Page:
Deciding where to eat for a bit of a blow-out treat when down in that London is a very pleasant, if not easily resolved problem. On prior trips down we've enjoyed meals at The Square, Alyn Williams and (best of the lot) The Ledbury. Although it needn't have to, high-end cooking does tend to come with a side order of plushness which, as a temporary counterpoint to the decidedly quotidian thrum of the daily grind, is very nice, thanks. Knowing a bit more about food than the dark arts of interior design or architecture (which isn't hard, as I know nothing about either), where we eat is about food first, with the comfy seats and thick carpets being a happy coincidence. With The Ritz it was, for once, the other way round. What would it even be like to eat lunch in that room? I had read enough glowing reviews of the classical cooking overseen by South Shields native John Williams MBE to think that it would be be worth finding out. So we did!
Entering the Hotel from Arlington Street you have to walk the breadth of the place in order to get to the restaurant, which faces out in the direction of Green Park. Kasia and I found ourselves proceeding at an unusually stately pace, probably because there's just so much stuff to catch the eye. There's an awful lot of gold leaf, marble and Union Jack in there. I imagine this explains why you tend not to see the Queen ever dashing around; she's got too many baubles to distract her. As we passed it, the main lounge was heavy with scone-munchers and tea-slurpers. None of that for us: Escoffier himself was ill at ease with the idea of afternoon tea and I think I'm with him. A good and thorough lunch though? Yes please, much better.
We got sat at a pretty decent table which afforded a view right down the room. And what a bloody room! For those among us not accustomed to eating under frescoes, surrounded by endless gold leaf and stinking great marble columns, it takes a minute or two to get your bearings, during which time I advise you to play it cool by not gawping all over the place. I think I just about styled it out. Amusingly, Kasia and I were not alone for lunch, being parked right next to a ruddy vast gold statue. Our new friends were agreeable enough.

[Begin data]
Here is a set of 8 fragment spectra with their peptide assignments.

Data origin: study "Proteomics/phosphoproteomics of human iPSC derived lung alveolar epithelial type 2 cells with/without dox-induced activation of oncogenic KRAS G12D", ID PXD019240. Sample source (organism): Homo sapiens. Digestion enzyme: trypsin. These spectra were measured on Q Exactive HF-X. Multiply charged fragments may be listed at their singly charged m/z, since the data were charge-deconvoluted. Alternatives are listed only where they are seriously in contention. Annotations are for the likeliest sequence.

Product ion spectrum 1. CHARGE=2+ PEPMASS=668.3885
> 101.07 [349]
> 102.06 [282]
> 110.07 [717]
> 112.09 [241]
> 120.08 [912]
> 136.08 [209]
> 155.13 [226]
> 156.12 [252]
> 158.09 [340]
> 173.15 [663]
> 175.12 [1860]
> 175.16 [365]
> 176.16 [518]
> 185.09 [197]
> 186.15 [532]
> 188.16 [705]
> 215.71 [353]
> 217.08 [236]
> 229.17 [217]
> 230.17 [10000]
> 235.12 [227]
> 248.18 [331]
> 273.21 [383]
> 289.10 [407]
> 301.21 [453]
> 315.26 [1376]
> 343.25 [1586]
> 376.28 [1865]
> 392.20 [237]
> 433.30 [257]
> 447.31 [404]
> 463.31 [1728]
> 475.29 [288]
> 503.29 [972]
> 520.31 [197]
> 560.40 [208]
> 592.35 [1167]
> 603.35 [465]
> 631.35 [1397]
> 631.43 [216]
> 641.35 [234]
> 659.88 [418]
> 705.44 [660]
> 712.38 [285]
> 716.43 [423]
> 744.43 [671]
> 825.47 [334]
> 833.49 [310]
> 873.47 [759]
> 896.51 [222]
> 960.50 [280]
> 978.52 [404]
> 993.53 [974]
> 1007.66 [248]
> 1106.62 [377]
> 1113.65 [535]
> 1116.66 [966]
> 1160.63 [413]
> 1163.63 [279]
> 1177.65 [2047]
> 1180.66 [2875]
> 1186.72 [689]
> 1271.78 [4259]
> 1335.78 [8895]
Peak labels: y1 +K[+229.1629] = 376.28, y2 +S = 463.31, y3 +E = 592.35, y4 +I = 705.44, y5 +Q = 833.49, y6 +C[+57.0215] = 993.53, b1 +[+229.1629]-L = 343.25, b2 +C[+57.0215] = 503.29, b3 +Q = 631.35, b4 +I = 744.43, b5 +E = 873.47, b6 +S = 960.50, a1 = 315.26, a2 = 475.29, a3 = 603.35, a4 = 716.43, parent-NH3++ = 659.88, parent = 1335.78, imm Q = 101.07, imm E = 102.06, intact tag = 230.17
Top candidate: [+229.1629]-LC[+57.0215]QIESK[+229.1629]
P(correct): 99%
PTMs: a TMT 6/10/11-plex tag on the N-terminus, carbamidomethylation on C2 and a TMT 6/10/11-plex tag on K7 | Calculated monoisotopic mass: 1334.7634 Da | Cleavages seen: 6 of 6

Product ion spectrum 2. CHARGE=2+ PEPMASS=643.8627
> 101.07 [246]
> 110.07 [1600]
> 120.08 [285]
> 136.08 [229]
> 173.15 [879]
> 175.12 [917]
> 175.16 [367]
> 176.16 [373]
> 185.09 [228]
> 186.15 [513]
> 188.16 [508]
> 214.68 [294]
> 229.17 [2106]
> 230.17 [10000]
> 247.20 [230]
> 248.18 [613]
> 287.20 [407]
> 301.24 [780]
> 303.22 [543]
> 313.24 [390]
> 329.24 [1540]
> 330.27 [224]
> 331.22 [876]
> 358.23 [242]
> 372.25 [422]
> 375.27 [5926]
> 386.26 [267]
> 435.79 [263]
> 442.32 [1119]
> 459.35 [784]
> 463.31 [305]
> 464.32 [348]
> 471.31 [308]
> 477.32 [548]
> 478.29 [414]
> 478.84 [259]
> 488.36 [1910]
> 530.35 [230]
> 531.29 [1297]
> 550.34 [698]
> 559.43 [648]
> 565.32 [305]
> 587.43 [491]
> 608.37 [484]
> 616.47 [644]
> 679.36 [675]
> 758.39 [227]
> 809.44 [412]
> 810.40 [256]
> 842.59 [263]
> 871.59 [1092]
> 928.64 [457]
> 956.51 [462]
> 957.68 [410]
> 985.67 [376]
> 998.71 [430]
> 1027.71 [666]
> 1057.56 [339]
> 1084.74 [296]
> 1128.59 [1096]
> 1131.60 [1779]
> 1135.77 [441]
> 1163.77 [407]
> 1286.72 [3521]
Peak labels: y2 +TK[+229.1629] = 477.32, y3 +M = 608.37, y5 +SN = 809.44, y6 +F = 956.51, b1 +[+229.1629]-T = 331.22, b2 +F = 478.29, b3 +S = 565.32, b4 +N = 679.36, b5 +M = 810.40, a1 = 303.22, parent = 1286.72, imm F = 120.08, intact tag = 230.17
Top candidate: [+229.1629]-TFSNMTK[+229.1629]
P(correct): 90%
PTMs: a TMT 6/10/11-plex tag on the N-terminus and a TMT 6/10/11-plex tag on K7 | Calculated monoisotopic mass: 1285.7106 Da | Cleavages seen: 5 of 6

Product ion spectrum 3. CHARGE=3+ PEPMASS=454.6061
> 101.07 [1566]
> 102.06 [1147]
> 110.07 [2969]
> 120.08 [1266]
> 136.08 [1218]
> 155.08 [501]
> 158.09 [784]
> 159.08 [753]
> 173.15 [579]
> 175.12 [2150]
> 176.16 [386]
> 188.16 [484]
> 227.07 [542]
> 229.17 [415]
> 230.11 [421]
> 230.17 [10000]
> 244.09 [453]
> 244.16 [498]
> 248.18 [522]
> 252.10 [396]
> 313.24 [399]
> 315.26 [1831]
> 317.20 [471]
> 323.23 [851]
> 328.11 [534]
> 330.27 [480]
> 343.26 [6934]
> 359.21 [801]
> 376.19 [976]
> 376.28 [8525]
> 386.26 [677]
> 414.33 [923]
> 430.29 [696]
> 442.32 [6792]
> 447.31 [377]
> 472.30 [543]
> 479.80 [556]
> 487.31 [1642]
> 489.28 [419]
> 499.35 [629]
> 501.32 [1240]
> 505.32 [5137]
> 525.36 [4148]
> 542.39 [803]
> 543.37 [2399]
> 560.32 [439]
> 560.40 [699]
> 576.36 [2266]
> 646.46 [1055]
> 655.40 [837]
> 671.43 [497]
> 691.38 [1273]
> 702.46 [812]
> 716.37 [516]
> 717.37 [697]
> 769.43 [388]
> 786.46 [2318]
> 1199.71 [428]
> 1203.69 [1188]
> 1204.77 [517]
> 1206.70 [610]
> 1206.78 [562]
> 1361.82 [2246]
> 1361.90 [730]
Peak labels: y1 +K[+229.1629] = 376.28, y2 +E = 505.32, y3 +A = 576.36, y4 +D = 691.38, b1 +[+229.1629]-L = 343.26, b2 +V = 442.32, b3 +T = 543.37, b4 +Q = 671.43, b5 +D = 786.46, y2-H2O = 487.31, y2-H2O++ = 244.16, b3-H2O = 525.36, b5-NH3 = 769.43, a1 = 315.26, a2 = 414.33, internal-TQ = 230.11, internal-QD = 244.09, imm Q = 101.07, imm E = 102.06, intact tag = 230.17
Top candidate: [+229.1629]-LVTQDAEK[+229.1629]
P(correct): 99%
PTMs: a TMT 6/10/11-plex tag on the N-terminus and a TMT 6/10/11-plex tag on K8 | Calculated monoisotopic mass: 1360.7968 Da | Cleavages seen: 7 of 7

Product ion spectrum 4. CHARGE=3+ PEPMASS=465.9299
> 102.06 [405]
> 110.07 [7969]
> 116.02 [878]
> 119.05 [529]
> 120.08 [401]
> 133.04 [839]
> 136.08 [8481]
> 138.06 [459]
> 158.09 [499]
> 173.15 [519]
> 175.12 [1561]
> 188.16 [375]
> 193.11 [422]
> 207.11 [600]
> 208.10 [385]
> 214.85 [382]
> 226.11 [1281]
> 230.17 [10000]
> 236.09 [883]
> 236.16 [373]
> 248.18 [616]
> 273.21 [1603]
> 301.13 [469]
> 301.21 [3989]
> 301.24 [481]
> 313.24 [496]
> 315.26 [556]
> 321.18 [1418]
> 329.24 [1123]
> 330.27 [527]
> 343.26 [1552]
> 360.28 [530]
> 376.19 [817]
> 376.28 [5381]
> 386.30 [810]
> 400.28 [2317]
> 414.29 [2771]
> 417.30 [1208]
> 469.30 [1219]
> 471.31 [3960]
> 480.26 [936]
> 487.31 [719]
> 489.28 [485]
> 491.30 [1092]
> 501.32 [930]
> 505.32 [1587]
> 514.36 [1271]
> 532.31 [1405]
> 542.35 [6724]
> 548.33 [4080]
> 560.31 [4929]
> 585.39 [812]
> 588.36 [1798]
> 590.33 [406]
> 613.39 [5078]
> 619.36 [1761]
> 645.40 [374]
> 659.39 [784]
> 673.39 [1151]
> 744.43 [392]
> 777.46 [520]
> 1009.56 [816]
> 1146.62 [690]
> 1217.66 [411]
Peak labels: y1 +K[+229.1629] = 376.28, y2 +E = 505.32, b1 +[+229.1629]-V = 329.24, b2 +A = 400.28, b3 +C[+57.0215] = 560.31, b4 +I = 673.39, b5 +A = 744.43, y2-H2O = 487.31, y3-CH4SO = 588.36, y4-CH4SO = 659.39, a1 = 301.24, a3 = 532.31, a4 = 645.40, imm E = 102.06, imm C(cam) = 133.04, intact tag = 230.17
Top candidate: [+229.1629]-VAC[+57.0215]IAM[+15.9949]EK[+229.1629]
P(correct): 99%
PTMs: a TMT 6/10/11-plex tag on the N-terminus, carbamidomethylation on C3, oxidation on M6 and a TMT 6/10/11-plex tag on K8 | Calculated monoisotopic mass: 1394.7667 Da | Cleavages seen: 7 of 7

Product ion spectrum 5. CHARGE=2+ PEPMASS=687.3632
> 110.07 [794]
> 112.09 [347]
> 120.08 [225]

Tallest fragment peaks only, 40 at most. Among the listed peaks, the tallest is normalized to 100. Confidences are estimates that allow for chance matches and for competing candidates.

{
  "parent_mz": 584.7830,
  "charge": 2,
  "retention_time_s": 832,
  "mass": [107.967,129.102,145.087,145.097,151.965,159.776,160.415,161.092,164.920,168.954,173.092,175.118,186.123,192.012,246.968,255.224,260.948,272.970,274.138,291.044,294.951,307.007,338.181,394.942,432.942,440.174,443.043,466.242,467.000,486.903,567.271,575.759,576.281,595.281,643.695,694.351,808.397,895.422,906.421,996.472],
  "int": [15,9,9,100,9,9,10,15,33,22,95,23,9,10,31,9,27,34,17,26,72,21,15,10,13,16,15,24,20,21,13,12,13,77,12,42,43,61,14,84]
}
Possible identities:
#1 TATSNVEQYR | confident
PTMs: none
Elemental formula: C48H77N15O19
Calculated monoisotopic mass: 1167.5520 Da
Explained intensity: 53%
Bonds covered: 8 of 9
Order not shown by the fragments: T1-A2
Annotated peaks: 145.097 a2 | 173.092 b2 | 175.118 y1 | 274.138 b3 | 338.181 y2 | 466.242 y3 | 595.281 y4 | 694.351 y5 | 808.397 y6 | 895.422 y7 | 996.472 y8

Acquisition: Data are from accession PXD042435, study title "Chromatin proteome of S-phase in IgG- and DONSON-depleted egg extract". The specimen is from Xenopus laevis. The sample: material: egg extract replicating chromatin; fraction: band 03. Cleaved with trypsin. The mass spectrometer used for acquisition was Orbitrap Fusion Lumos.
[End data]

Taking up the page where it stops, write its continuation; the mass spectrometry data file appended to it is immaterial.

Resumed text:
|Oh hi there!|
Just like this cute little tray on which the amuses arrived. That cylinder in the middle is coronation chicken wrapped in a sugar tuile and it was bloody amazing. The perfectly made macaron was flavoured with startlingly bright-tasting lemon and filled with a rich salmon mousse. The goat cheese biscuit thing on the left was the least impressive, but it was in exalted company, so no disgrace there.
|Terrine of goose liver, mango, gingerbread and tonka bean|
|Pea Royale, summer vegetables and flowers|
|Saddle of lamb Belle Epoque|
|Black leg chicken, celeriac, girolle and Supreme Sauce|
|Blackberry soufflé, crumble and yoghurt sorbet|
|Cheery mousseline, kirsch and almond|
And that was that. A little over two hours and £170 after having sat down, we were spat back out into the normal world of noise, tourists and sweaty-pitted tube rides. Some concluding thoughts:
This restaurant is by no means a museum or a tourist trap. The quality of the ingredients here and the skill of the team who are charged with cooking them are of the first order. There were things that could've been better, but when it was good (the lamb, the soufflé), by Christ it was good. Wine sure wasn't cheap. The modest end of the list kicks off at £50 per bottle, or £15 per glass. I did have a very enjoyable Riesling with the foie, and a superb Aussie sweet Gewurztraminer with dessert. I might have liked a glass of something red with the lamb which takes me onto the only duff bit of the experience.
Although there were reims of them, and they looked jolly fetching in the ties and tails, catching a waiter wasn't always easy. Further, there was a strict Fordist division of labour between the drinks guys and the food guys. I'd been sat with a wine list for a bit when I flagged down a passing waiter. He wouldn't take my order and pass it on, but instead asked the sommelier over, which seemed a bit daft and meant I was left with it for a bit longer. Everyone appeared to be working their collective arse off; I wonder if they were a man or two down for whatever reason.
All said and done I'm really glad we went. It was interesting to see this kind of classical Grand French Cuisine, albeit with some modernist touches here and there, being done. Very little tweezering of micro herbs going on here, with the focus being more on tried and true techniques, some of which haven't changed that much since the time of the famous French bloke who opened these kitchens in the first place, and others having gently evolved over time. It was nice to have to get a bit dressed for lunch as well (jackets and ties are insisted upon for the chaps).
If nothing else then I'm sure that this is, and will remain for the rest of my days, the poshest meal I ever eat cooked by someone from South Shields!
The Ritz, 150 Piccadilly, London, W1J 9BR
020 7493 8181